Slope deflection method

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The slope deflection method is a structural analysis method for beams and frames introduced in 1914 by George A. Maney.[1] The slope deflection method was widely used for more than a decade until the moment distribution method was developed. In the book, "The Theory and Practice of Modern Framed Structures", written by J.B Johnson, C.W. Bryan and F.E. Turneaure, it is stated that this method was first developed,"by Professor Otto Mohr in Germany, and later developed independently by Professor G.A. Maney". According to this book, professor Otto Mohr introduced this method for the first time in his book,"Evaluation of Trusses with Rigid Node Connections" or "Die Berechnung der Fachwerke mit Starren Knotenverbindungen".


By forming slope deflection equations and applying joint and shear equilibrium conditions, the rotation angles (or the slope angles) are calculated. Substituting them back into the slope deflection equations, member end moments are readily determined. Deformation of member is due to the bending moment.

Slope deflection equations[edit]

The slope deflection equations can also be written using the stiffness factor and the chord rotation :

Derivation of slope deflection equations[edit]

When a simple beam of length and flexural rigidity is loaded at each end with clockwise moments and , member end rotations occur in the same direction. These rotation angles can be calculated using the unit force method or Darcy's Law.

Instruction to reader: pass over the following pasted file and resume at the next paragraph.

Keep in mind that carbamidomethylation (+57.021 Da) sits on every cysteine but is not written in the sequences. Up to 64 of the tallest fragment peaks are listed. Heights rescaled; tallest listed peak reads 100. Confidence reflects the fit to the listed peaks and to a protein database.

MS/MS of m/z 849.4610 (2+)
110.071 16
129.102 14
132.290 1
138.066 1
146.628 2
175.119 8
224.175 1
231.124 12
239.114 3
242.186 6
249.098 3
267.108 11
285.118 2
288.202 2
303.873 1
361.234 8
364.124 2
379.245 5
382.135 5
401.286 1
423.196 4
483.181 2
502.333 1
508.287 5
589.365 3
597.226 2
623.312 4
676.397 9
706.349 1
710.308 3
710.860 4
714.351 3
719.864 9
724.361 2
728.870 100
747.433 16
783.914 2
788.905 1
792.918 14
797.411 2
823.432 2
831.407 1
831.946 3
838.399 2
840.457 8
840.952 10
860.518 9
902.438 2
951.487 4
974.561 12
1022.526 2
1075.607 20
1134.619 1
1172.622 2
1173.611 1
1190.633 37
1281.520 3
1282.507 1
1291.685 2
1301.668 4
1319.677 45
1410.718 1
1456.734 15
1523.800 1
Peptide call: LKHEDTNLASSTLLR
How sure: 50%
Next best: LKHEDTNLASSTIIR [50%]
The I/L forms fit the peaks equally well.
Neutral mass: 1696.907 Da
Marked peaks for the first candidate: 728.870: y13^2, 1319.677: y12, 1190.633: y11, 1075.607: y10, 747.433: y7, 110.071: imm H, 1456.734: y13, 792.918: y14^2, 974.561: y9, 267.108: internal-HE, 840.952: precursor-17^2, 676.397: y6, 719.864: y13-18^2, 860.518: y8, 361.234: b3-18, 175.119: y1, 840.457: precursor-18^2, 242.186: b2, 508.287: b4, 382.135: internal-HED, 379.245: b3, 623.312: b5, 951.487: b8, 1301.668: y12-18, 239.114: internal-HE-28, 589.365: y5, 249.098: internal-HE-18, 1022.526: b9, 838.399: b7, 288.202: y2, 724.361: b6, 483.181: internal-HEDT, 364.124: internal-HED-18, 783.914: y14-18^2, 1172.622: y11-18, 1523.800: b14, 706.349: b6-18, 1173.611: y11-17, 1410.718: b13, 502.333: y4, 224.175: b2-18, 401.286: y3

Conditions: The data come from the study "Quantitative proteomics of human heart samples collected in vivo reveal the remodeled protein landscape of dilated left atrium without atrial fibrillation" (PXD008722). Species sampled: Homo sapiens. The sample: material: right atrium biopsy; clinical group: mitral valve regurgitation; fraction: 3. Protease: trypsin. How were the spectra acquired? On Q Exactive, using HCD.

Rearranging these equations, the slope deflection equations are derived.

Equilibrium conditions[edit]

Joint equilibrium[edit]

Joint equilibrium conditions imply that each joint with a degree of freedom should have no unbalanced moments i.e. be in equilibrium. Therefore,

Here, are the member end moments, are the fixed end moments, and are the external moments directly applied at the joint.

Shear equilibrium[edit]

When there are chord rotations in a frame, additional equilibrium conditions, namely the shear equilibrium conditions need to be taken into account.



The statically indeterminate beam shown in the figure is to be analysed.

  • Members AB, BC, CD have the same length .
  • Flexural rigidities are EI, 2EI, EI respectively.
  • Concentrated load of magnitude acts at a distance from the support A.
  • Uniform load of intensity acts on BC.
  • Member CD is loaded at its midspan with a concentrated load of magnitude .

In the following calculations, clockwise moments and rotations are positive.

Degrees of freedom[edit]

Rotation angles , , , of joints A, B, C, respectively are taken as the unknowns. There are no chord rotations due to other causes including support settlement.

Fixed end moments[edit]

Fixed end moments are:

Slope deflection equations[edit]

The slope deflection equations are constructed as follows:

Rotation angles[edit]

The rotation angles are calculated from simultaneous equations above.

Member end moments[edit]

Substitution of these values back into the slope deflection equations yields the member end moments (in kNm):

See also[edit]


  1. ^ Maney, George A. (1915). "Studies in Engineering". Minneapolis: University of Minnesota.


  • Norris, Charles Head; John Benson Wilbur; Senol Utku (1976). Elementary Structural Analysis (3rd ed.). McGraw-Hill. pp. 313–326. ISBN 0-07-047256-4.
  • McCormac, Jack C.; Nelson, James K. Jr. (1997). Structural Analysis: A Classical and Matrix Approach (2nd ed.). Addison-Wesley. pp. 430–451. ISBN 0-673-99753-7.
  • Yang, Chang-hyeon (2001-01-10). Structural Analysis (in Korean) (4th ed.). Seoul: Cheong Moon Gak Publishers. pp. 357–389. ISBN 89-7088-709-1. Archived from the original on 2007-10-08.